Whilst this seems a little harsh it is the truth. On an ordinary day if I had somebody disrespect me as much as she disrespects me, I wouldn’t even give her the time of day. I could say some truly harsh and vile things and could spit venom twice as bad as she does, and yet I bite my tongue. Why? Not because I like her or don’t want to upset her. Not because I don’t think she deserves it, but because her son deserves to have peace and he wants at least one of us to be mature. Whilst he does try to have words when she is being unreasonable, he finds it easier to confront me about the relationship and how I can change to make us more civil around each other. I don’t always agree that it should be me making all the effort, but frankly, I just can’t be bothered to continue to argue. All I want her to know is that I’m only polite and sweet to her because of her son and the way she treats me and makes me feel makes my actions feel fake and disingenuous.

  1. By alienating me, you’re alienating yourself.

The term, happy wife, happy life comes into this. By her making me feel uncomfortable around her, it makes me want to spend less time with her. Her son would rather be around me and therefore if I am not comfortable being near her, neither will he. Unfortunately this is just the fact of relationships. I never actively convince him to see less of his mother but he understands that I never feel welcome so he’s started asking less. If she wants to continue making me feel this way then things will only get worse for her (I realize this sounds like a threat but it’s not!) It’s just when we have kids I already know I will not be encouraging them to have a relationship with her, she will be known as the grumpy grandma and having one of them myself, I know that grumpy grandma won’t be number one on the kid’s list to visit. Sorry but the more MIL’s alienate their DIL’s the more they alienate themselves. And if the belief that women outlive men is true, then one day we may only have each other, and if that’s the case, well…I will probably be surrounded by my kids and she will…?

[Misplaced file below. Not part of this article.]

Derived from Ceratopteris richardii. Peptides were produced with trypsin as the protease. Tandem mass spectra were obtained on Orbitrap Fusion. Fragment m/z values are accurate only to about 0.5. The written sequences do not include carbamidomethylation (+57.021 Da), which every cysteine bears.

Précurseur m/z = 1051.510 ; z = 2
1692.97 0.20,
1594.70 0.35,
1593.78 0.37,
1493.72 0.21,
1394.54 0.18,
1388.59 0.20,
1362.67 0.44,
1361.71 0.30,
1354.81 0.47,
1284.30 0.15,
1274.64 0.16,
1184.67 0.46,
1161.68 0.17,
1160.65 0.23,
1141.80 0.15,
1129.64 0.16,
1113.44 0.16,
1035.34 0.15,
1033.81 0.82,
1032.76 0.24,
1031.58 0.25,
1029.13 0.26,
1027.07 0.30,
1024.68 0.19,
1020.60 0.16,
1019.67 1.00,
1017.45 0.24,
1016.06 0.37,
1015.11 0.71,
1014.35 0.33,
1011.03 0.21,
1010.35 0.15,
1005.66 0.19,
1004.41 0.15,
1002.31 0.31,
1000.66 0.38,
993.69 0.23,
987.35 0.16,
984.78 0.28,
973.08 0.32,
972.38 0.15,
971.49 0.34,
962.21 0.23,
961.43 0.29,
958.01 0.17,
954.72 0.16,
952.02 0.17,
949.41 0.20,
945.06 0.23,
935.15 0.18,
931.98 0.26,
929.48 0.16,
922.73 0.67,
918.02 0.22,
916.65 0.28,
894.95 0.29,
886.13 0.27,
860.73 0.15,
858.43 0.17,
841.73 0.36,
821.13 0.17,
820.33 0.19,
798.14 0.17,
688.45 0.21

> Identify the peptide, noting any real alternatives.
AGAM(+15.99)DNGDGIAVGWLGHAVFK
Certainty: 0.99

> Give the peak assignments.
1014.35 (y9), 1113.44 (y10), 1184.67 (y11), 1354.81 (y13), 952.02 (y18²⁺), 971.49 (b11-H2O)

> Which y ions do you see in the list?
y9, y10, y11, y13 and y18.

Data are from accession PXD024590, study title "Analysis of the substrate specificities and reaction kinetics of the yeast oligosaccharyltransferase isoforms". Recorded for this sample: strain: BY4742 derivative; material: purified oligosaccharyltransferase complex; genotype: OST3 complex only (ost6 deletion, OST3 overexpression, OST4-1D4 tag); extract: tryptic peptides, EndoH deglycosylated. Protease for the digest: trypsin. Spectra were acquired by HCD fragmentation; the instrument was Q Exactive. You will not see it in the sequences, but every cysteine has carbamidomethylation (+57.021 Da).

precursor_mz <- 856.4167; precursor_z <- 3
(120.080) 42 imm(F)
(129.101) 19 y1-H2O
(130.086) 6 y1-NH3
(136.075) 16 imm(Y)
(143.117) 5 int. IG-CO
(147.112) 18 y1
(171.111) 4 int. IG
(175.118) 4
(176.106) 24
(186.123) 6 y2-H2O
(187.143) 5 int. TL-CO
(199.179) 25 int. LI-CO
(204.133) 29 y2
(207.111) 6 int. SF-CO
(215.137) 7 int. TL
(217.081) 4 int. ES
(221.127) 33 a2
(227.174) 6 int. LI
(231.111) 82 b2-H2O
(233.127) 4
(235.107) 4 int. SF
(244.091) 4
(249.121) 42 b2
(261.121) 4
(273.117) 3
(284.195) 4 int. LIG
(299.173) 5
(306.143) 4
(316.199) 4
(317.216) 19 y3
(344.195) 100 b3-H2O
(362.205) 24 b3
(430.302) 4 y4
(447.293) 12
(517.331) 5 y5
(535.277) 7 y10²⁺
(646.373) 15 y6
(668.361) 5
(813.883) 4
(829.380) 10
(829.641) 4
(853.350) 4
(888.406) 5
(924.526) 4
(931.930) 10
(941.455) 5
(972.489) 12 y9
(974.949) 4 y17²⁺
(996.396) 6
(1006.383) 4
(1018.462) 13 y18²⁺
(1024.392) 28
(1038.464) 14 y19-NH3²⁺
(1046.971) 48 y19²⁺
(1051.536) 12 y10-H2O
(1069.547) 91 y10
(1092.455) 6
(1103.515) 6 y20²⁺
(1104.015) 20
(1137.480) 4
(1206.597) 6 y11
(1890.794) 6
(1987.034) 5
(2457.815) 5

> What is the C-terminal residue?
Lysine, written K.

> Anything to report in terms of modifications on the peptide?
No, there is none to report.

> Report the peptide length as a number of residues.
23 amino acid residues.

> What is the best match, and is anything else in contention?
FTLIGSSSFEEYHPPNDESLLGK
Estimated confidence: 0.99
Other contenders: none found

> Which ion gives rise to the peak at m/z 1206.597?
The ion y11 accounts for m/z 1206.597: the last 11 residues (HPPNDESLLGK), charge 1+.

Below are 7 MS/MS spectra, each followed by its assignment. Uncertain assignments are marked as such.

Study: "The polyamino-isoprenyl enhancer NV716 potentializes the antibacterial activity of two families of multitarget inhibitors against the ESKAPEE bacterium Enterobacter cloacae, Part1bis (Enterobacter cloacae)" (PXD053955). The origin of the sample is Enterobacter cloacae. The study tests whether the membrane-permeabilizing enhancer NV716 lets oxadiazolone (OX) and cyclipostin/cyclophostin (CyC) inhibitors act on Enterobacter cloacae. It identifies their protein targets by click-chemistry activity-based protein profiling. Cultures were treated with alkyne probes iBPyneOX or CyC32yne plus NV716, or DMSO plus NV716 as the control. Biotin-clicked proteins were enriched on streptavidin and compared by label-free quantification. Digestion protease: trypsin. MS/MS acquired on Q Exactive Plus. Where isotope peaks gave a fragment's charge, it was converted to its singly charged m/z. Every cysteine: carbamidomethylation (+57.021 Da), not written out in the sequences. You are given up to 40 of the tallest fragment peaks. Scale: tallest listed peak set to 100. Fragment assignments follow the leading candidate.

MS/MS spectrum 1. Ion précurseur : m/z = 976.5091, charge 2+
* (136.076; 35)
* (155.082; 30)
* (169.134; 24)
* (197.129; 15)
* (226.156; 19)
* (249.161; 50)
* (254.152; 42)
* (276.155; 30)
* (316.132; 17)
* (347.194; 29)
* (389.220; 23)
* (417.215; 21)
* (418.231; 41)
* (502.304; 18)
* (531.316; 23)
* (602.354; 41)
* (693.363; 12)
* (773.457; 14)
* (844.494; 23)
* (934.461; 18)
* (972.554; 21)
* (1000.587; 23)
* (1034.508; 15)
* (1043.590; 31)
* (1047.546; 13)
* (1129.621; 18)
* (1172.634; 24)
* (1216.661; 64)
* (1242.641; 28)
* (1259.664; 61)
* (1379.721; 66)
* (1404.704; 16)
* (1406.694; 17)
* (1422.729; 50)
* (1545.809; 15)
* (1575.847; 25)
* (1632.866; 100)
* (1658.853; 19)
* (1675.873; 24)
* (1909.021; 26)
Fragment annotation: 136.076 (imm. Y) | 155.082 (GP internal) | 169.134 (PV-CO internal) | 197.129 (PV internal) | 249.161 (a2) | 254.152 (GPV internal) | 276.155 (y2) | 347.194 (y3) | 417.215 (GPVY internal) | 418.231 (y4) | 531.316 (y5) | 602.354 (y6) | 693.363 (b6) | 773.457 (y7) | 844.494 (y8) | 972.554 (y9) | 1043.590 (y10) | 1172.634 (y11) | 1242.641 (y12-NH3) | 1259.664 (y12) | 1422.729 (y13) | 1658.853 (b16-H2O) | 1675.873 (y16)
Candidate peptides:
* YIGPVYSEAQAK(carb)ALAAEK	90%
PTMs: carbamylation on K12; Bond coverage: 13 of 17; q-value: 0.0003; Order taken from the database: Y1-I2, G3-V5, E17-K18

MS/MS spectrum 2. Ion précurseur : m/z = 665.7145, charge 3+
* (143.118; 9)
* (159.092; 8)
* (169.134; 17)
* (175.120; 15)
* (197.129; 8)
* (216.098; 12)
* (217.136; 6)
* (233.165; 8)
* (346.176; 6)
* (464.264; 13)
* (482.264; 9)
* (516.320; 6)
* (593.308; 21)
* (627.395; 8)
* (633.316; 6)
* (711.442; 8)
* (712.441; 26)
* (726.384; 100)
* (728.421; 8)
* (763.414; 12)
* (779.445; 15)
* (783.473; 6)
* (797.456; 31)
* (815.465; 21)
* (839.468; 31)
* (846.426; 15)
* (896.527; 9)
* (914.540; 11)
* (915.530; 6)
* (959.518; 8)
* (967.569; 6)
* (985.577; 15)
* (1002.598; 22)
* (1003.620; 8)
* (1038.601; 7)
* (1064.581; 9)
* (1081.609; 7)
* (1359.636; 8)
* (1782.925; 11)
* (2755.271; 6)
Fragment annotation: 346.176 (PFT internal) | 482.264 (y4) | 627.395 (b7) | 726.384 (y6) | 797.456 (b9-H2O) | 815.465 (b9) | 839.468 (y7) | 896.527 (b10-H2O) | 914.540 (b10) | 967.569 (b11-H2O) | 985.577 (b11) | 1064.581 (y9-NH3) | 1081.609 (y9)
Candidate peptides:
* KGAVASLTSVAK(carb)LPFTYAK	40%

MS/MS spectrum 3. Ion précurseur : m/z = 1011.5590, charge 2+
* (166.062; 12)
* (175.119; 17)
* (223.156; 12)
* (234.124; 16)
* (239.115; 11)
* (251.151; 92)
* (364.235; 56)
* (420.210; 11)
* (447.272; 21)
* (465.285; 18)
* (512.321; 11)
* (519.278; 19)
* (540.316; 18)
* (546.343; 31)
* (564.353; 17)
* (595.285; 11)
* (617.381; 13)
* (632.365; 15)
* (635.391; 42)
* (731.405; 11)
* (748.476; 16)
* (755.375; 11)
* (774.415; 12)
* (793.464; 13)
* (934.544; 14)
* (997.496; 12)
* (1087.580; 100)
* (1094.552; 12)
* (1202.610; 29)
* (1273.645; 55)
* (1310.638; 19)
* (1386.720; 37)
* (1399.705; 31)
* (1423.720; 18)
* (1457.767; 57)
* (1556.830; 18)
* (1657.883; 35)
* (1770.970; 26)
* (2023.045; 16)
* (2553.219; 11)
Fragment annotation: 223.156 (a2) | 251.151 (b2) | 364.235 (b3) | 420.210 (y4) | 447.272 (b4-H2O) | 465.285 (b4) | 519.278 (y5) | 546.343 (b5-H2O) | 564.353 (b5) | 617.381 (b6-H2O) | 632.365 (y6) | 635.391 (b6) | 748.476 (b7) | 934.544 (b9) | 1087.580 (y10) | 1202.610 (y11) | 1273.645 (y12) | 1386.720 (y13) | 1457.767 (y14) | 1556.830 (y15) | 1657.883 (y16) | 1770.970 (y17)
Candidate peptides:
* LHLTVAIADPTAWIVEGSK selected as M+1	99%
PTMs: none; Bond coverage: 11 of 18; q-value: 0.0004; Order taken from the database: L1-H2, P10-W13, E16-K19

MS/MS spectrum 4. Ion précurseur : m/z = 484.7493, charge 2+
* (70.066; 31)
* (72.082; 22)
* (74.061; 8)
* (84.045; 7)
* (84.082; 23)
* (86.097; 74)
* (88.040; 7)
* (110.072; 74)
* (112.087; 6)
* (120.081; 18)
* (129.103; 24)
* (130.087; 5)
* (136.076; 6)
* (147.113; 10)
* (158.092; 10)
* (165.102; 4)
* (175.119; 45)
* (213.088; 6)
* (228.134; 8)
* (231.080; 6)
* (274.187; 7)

1. I’m not your enemy.

How is it that two women who share a huge thing in common, deep love for one man, can become bitter enemies? That’s the thing I never came into the relationship wanting to be her enemy but with every rude remark and hurtful criticisms, she’s broken down my patience and automatic love for her and made me her enemy. I would like to point out despite your unfair treatment of me, I am not your enemy and you can continue this one sided battle on your own.

  1. I am not you.

Just like I am not your enemy and I’m not trying to replace you, I am most definitely not you. You have your own life, you make your own choices and have your own opinions, I also have my own and therefore it is natural for us to approach things in different ways. You and I have different versions of normal and neither of us have the right to judge the other for what the other does. I am not you therefore I do not enjoy the same things, just because my preference differs from you does not make me weird, abnormal or strange. Please stop trying to turn me into a mini version of you because your son only needs one mother.

  1. Despite how many times I say I don’t care, your hatred for me is upsetting and I just wish you could love me like your own.

I’ve said countless times I couldn’t care less about how she treats me or how she feels about me I still overanalyze our relationship and wonder just why I’m such an evil person that she can’t even pretend to like me. I still get upset about how she treats me completely differently to everyone else, even her other children’s partner’s and it can get quite hard for my ego. My Mother would often ask me to move back home because she noticed how badly my confidence had taken a hit. I think it’s been my defense mechanism to cope with so much negativity to say ‘I don’t care how she feels about me’ when deep down I just wish she could accept and love me as her own.

  1. I love your son and that’s all that should matter.

Above everything else, it is important to remember, the heart of our relationship revolves around her son. He is important to both of us, I love him so deeply and tenderly and hope to spend the rest of my life with him. I hope to make him happy and to love him unconditionally and if she is the caring mother she claims to be, surely that should be all that matters?

I’ve taken this difficult relationship as a learning opportunity for me, I remind my Mum all the time, how not to be as a mother in law, and I also use it as a reminder to myself how I should behave. There’s a difference between being a caring mother and a unreasonable. Unfortunately most MIL’s just don’t want to believe that the problem is with them.


2 thoughts on “10 Things I Want My Mother-in-law to know.

    1. I’d like to say things are better but they’re not, but hey, at least we can get good material and write about the awful crazy things our MIL’s do! How are things with yours?